Originally published at: https://ackerlygreen.com/2020/04/17/how-we-edit-our-indie-editorial-process/
Preface: This has changed dramatically since COVID-19, but I want to create some relatively evergreen posts that tackle questions we get asked most often.
If you pre-ordered The Book of Briars, then you’ve been receiving parts of the book as a supporting narrative unfolds on our forum. And you might’ve also seen posts from readers who’ve found mistakes or misspellings in the advance reader copy, or you may have even found an error on your own.
Having my readers (graciously and thankfully) point out misspellings and grammatical errors that seem so prominent and noticeable when brought to my attention was hard for me at the beginning of Ackerly Green, (and has gotten a little easier, but not much) because it can trigger my imposter syndrome, and worries me that my oversight makes my work and company seem sloppy and amateur. Recently, I brought this up with my editors, and what I learned was pretty eye-opening.
You may or may not know that I have a developmental editor and a copyright editor who does some proofing as well. Given the unique beast that is the Briarverse, I need people who are focusing on different things. Not only the quality of the individual work but also how it fits within the scope of the existing (and future) literary world. I reached out to my copyeditor, who previously worked in New York City for several of the “big five” publishing houses. I wanted to know if it was unusual to find the number of errors my readers were finding in The Book of Briars, partly because I wanted a little reassurance, and partly because I wanted to know if there was room to shore up my editorial process.
She told me that it’s very common to find errors in an “ARC,” but the reason that these kinds of mistakes are rarely found in traditionally published final books is that they often go through a year of editing. That’s six or seven complete passes with proofers, and that’s after copy editing. That is a lot of editing and A LOT of money. I have two extraordinary editors, but I can’t expect them to do a year’s worth of work for a fraction of the money that they’d make with a traditional publisher.
Having learned that, I spent some time thinking about and reworking my editorial process. I thought I’d run it by you, so you have a better understanding of an “indie” editorial process.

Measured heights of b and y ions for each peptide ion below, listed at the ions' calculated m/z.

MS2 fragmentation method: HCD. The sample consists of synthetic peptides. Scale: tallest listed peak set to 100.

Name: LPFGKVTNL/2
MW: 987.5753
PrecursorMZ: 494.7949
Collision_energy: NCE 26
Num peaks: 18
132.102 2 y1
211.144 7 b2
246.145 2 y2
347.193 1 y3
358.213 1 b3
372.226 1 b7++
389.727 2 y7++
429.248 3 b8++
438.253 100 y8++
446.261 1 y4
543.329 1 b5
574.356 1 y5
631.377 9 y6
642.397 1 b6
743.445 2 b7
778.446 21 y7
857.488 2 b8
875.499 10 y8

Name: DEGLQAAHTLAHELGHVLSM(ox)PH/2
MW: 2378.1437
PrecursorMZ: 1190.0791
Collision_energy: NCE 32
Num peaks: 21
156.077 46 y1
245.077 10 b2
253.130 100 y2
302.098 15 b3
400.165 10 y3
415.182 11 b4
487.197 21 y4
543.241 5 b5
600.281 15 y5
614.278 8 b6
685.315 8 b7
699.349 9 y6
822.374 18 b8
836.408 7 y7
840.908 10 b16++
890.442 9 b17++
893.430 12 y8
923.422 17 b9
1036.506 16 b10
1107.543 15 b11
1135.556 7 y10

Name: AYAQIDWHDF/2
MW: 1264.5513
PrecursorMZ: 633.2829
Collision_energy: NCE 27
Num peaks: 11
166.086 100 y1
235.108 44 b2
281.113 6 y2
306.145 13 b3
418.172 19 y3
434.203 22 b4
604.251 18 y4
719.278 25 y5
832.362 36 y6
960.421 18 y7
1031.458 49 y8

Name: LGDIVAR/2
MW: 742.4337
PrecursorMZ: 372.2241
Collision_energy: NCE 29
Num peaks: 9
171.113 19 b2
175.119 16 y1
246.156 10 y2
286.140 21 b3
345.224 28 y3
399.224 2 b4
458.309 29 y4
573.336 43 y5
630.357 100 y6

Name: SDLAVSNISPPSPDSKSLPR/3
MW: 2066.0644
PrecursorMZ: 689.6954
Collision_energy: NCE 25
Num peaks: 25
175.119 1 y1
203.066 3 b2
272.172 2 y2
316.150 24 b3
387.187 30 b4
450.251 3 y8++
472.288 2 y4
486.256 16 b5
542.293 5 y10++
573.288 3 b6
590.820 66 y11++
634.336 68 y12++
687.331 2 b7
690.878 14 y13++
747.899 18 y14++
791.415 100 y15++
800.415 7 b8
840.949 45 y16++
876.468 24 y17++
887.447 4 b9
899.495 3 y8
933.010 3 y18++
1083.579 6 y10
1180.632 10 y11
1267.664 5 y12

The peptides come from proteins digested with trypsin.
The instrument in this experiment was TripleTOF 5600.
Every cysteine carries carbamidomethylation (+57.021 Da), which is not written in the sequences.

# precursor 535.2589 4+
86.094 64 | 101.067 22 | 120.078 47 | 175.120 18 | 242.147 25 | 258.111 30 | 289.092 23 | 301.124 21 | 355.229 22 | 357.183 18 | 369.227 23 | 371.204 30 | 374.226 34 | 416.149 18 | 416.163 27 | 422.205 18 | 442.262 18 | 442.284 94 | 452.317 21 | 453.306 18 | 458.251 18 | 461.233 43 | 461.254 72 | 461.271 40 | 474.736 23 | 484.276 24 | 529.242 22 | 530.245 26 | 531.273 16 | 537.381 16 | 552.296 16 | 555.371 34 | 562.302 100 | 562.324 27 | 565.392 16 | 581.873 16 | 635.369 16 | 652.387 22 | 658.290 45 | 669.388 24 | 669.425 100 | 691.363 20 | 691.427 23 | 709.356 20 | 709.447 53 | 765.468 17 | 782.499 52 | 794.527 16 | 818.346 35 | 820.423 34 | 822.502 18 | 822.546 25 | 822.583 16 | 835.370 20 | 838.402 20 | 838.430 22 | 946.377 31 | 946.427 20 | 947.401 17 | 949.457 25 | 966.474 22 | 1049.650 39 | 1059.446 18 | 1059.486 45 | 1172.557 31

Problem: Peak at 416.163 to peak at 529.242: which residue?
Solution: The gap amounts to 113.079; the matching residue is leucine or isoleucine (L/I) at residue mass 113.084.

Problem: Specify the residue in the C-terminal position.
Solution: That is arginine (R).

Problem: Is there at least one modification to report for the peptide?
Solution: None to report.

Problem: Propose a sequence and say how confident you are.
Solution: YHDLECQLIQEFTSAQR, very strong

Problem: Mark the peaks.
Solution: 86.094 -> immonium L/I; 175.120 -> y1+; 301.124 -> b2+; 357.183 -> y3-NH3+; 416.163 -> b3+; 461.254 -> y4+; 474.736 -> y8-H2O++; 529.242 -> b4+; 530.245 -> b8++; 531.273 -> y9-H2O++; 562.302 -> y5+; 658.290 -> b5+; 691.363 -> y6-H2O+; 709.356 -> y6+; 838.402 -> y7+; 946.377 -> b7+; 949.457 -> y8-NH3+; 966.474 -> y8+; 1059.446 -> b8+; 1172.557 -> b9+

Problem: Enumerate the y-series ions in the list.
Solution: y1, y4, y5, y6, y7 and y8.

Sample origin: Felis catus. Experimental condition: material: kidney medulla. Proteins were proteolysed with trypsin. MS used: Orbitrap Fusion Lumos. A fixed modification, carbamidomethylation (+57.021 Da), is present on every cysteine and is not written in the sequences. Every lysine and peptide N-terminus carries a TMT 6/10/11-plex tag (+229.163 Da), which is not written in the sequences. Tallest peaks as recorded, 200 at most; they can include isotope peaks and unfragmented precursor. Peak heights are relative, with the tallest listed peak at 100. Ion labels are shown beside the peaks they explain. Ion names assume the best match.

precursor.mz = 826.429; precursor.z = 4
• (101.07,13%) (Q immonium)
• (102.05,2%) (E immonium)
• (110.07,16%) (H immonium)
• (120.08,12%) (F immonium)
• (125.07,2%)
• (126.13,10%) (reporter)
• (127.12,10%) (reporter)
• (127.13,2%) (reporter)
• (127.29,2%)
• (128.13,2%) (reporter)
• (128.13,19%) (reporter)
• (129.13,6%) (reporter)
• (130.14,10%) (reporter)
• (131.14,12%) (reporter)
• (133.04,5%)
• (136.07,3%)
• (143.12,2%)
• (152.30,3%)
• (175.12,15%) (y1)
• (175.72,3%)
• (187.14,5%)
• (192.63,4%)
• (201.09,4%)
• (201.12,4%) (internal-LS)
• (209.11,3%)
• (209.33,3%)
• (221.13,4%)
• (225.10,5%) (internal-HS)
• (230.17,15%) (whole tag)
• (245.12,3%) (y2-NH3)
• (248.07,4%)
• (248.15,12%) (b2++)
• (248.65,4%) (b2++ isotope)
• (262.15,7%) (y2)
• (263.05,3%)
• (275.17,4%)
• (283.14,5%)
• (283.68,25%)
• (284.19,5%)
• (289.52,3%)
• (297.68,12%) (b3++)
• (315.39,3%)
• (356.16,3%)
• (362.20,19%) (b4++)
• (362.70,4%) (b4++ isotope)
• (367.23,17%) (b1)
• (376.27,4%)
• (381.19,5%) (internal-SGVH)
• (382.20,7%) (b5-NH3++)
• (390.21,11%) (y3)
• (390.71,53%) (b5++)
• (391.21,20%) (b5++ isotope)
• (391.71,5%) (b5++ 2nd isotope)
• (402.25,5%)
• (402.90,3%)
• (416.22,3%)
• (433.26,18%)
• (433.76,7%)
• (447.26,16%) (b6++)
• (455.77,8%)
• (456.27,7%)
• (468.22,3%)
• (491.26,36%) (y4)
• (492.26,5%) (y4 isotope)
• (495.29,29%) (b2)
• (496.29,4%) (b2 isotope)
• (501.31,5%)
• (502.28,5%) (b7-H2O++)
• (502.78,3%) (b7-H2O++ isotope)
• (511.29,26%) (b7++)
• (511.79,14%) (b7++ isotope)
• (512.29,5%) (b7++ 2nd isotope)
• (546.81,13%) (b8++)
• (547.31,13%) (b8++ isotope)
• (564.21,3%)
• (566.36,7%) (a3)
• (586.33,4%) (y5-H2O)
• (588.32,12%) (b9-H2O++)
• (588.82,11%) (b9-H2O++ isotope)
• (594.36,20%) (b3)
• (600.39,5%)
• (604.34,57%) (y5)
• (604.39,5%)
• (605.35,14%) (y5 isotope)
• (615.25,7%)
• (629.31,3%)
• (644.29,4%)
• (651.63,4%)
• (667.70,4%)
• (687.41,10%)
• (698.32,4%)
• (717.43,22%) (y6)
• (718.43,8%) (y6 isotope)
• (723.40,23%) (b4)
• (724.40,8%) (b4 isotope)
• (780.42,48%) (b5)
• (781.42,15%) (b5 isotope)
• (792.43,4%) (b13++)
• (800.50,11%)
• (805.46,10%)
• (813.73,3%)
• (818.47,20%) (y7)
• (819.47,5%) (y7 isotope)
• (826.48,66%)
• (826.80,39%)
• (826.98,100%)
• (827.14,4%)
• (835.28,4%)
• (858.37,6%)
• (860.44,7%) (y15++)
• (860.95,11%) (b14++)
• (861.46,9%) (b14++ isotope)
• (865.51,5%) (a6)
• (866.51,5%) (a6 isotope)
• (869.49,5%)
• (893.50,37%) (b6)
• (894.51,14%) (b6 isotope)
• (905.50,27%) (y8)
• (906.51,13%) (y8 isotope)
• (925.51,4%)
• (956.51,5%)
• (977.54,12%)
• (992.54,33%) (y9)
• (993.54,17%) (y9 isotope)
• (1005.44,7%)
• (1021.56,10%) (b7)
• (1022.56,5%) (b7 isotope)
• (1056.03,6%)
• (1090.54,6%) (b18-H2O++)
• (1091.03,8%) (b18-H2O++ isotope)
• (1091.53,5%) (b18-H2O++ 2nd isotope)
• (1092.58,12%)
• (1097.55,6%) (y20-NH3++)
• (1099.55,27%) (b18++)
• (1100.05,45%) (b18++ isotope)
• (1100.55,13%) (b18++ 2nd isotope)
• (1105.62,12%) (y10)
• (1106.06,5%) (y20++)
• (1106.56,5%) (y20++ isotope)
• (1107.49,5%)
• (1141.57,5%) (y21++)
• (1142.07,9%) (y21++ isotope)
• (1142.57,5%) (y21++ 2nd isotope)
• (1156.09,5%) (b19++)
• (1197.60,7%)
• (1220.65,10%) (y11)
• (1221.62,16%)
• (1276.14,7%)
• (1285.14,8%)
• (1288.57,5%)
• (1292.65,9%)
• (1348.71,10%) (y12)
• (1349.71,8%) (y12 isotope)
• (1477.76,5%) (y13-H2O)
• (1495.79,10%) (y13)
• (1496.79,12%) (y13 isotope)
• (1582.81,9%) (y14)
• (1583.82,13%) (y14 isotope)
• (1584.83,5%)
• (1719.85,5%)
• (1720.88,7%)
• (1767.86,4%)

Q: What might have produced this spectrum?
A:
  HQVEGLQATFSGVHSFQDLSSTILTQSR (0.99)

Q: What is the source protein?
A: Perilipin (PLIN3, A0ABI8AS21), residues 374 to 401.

I write my initial drafts in Ulysses, a markdown writing app, but then export them to Word to begin editing.
In a perfect world, I would first submit an initial draft to my developmental editor, Conor, who would give extensive notes about characters, narrative, and how well the current draft fits into the broader scope of the Briarverse.
I would address those notes, and if schedule and finances permit, send back any chapters that needed extensive work to get his final thoughts.
From there, I would send a (hopefully) polished manuscript to Bethany, my copyeditor, to help with spelling, syntax, formatting, and a little character/narrative work, to the extent that it makes sense in and outside of the connected world of books.
I would then address those notes, which there are usually a lot because Bethany is lovely, funny, and awesome, but doesn’t suffer fools gladly. When she says she likes something in the draft, it’s basically a religious experience for me.
Once Bethany’s notes are addressed, Catherine will read the draft (she’s probably already read it once, when I send it to Conor) and check for what we called in my theater days “last looks.” Just making sure we didn’t miss anything glaring because, at this point in the process, I’ve gone “draft blind.”
Once Catherine’s made any notes and runs it through Grammarly premium (not sponsored), I address the draft changes, then export the document into a program called Vellum, where I format the book for publishing myself.
Now, in traditional publishing, that draft could’ve gone back to Bethany four or five more times. I would LOVE to do that, but often I don’t have the time to do that, and I certainly don’t have the financial means to do that. The current editorial process already costs me $3-5k per book.
You’re also a part of the editorial process. Some of you have received Advance Reader Copies in the past. Even this beta, sectional release of The Book of Briars has allowed us to fix issues thanks to readers graciously looking out for errors in the near-complete manuscripts. I’m grateful to all of you for helping me do the “last looks” in the advance reader copies while I work toward affording a broader editorial process. Thank you for not judging me too harshly for my missed punctuation, embarrassing misspellings, and improper verb tenses. We really do work hard to catch them all. The editorial process is a big, tricky beast, and I appreciate your patience and kindness!